The Vintage Mini Bike Family Photo Scrapbook

Desert terrain surrounds - John/Caroline Williams on a Tote Gote

"This is the type of desert terrain topside around the spring. There were three draws feeding down from the north and east to the spring pool. Other than that, there were rock cliffs thirty to fifty feet high on the west and east sides of the spring and its tributary that tapered down to the Rio Grande a good quarter mile or more south. Each family owned a "Tote Gote" and this is John and Carolyn on theirs. They would climb anything but a tree." -- Fritz Holt
I have this pic in my thread but thought it needed to be documented here. This is the original owner with his niece and nephew in 1981. He bought this Super Bronc as a kit in 1974. I bought it from him with a Troy bilt Horse Tiller for $80.00 @ 3yrs ago.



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Vintage Wards Mini -

Hello All -

I am new to the site and can only say I wish I had found this forum sooner. There's a lot of good info here and I appreciate the many contributors who are willing to share their experience and expertise with others.

The original mini-bike, I found abandoned in a garbage pile back in the 70's and first put it back together myself when our kids were small in the 80's. Here's a shot of my young bride on the bike with the oldest of our four girls, who happened to grow up to fly F/A-18 Super Hornets. I think the original bike had a 2-1/2 HP Briggs; long ago blown up and gone. The bike's been stashed in a corner for the last twenty plus years.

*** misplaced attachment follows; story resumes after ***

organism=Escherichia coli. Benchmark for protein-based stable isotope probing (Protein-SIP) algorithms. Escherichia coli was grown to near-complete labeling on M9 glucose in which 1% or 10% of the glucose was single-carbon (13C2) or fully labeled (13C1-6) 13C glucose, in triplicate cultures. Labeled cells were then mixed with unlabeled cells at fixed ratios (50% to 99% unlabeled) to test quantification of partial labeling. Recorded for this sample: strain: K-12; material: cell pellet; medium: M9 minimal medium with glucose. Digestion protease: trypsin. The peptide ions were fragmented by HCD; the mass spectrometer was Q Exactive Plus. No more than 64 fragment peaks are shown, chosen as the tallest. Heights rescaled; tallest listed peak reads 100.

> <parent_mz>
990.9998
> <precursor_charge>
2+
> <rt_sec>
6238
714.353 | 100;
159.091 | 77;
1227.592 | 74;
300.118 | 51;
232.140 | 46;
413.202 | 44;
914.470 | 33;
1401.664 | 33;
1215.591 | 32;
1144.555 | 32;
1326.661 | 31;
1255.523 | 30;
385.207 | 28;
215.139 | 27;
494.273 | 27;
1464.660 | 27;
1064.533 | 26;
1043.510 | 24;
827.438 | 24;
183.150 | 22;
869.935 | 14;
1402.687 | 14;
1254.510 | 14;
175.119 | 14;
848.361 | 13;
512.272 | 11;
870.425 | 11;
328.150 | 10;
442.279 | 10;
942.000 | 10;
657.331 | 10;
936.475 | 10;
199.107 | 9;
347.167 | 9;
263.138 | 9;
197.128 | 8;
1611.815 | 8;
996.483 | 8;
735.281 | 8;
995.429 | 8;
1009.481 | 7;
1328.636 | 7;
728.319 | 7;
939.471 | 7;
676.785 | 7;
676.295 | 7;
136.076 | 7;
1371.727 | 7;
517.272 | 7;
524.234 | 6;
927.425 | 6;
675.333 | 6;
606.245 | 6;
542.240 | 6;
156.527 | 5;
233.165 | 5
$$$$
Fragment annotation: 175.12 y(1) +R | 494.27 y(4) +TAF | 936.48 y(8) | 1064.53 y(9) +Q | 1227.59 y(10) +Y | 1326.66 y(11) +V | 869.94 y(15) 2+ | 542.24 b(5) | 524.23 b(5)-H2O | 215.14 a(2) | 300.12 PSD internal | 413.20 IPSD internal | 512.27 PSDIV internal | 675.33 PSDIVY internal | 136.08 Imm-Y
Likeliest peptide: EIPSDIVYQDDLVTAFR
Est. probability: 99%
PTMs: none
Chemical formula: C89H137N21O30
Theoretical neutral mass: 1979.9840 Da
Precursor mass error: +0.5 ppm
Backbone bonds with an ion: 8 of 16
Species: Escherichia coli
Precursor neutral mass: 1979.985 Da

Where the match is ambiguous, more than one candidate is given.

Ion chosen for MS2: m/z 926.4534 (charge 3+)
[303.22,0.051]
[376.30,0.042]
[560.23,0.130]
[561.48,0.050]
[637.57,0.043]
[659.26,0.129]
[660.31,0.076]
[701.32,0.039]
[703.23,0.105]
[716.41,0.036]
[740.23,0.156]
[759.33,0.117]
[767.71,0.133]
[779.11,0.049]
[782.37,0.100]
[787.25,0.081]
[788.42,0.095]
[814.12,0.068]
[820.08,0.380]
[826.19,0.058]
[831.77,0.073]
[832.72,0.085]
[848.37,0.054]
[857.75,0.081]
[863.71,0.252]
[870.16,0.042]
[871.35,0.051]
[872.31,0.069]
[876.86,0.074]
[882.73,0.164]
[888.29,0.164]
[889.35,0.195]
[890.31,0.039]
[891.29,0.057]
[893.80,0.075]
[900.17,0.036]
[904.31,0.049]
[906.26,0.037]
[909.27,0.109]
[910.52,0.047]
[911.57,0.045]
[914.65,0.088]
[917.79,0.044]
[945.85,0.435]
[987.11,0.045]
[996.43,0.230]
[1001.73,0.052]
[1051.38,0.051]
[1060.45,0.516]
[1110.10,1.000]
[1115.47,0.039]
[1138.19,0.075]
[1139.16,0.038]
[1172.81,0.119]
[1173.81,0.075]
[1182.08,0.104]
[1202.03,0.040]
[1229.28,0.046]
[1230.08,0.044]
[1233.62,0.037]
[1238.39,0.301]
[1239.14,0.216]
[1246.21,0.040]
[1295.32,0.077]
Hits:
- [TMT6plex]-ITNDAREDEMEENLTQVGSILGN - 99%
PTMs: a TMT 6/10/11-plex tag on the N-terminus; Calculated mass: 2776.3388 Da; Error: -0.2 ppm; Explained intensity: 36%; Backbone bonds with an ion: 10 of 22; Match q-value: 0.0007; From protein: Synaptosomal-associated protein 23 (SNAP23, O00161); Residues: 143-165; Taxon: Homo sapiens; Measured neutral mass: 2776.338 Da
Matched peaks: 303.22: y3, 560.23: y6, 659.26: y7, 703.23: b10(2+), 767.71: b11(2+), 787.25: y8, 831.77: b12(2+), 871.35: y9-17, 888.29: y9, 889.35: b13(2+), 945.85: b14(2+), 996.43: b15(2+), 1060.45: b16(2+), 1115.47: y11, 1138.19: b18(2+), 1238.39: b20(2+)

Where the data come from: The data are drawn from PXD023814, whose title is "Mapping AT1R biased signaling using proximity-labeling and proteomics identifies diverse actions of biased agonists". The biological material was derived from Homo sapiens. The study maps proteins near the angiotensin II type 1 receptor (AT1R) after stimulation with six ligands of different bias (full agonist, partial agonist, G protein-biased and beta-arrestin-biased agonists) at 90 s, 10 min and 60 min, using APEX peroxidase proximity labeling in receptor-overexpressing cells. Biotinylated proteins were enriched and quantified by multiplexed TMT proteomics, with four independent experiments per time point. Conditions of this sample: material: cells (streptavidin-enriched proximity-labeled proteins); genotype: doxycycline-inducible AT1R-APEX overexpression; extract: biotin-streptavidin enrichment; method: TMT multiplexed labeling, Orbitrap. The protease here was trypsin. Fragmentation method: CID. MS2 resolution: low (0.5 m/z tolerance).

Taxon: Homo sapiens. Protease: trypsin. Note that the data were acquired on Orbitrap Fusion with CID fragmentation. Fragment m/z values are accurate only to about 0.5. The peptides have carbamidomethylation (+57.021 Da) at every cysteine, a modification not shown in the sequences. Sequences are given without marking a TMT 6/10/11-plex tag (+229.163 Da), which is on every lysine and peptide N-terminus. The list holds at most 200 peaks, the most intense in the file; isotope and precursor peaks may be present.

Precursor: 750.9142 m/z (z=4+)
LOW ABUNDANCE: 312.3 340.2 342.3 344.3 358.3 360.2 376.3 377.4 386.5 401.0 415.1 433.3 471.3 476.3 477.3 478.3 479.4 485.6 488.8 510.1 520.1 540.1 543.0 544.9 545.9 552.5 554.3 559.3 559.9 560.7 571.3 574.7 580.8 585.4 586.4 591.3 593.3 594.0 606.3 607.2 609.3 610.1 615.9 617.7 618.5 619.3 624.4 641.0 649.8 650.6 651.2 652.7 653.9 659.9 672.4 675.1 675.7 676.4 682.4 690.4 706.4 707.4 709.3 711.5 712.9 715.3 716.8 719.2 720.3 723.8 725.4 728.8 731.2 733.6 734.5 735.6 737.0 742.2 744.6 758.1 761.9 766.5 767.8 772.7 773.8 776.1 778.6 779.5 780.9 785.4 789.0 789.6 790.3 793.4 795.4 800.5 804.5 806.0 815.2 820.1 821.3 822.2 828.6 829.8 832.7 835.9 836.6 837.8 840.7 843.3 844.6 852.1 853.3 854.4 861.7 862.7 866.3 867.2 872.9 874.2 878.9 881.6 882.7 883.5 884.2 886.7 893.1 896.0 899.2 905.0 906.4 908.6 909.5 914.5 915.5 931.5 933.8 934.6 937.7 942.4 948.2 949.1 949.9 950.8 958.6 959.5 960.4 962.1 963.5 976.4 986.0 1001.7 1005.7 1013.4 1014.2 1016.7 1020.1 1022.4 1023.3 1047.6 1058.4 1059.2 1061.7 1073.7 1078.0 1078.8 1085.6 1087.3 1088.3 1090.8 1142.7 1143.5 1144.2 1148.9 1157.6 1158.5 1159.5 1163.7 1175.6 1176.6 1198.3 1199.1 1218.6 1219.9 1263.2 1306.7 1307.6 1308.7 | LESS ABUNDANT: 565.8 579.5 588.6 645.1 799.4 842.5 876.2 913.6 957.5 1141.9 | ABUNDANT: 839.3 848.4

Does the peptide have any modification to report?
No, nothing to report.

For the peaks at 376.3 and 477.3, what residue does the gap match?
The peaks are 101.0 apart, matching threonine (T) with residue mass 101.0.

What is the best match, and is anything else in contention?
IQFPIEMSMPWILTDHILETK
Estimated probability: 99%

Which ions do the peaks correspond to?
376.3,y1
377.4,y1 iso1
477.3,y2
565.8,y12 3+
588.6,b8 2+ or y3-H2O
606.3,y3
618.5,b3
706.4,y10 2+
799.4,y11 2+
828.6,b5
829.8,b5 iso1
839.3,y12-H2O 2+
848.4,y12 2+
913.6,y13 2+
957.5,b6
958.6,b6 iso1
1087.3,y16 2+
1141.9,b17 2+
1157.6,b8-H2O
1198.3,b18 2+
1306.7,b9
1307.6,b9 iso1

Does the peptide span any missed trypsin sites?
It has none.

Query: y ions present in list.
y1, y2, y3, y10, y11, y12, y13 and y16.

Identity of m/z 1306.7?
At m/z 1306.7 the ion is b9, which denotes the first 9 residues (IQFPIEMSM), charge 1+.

What fun we all had tearing up the yard! No helmets... no shoes... no sense! I guess we saw things differently back then in our own youth. These days, a picture like this one could likely get you arrested or a visit from the DCFS! It's a miracle any of us survived!

These pics and story come from: Bonedoctor_Springfield, MO

"My first thing with two wheels and a motor" :

"While doing the photostory of my dad's scooter/motorcycle shop, I scanned these infamous pics. It's my first two-wheeled motorized thing, a mini bike. It was called a Scat Cat (Tiawanese or Korean made probably). Came from Small Engine Distributors in Kansas City.

Both me and my brother got one. I was something like 7 years old, my brother was 11. We woke up the morning of June 14, 1971 and there they were....a brand new mini bike sitting in each of our bedrooms. Those are some pics of us as we discovered them. My father assembled them and rolled one into each bedroom without us being the wiser. We rode the snot out of those things that first day, 'round and 'round the house in our large yard wearing a path in the grass. I still remember the governer sticking on mine and taking a full-speed crash into the neighbor's, Mr. Allen, fence. Luckily, it was a wire fence and acted sort of like a trampoline. Only crash I've ever had on two wheels. I can barely touch the ground with my foot in those first pics. Notice the pajamas and the plastic still on the seats.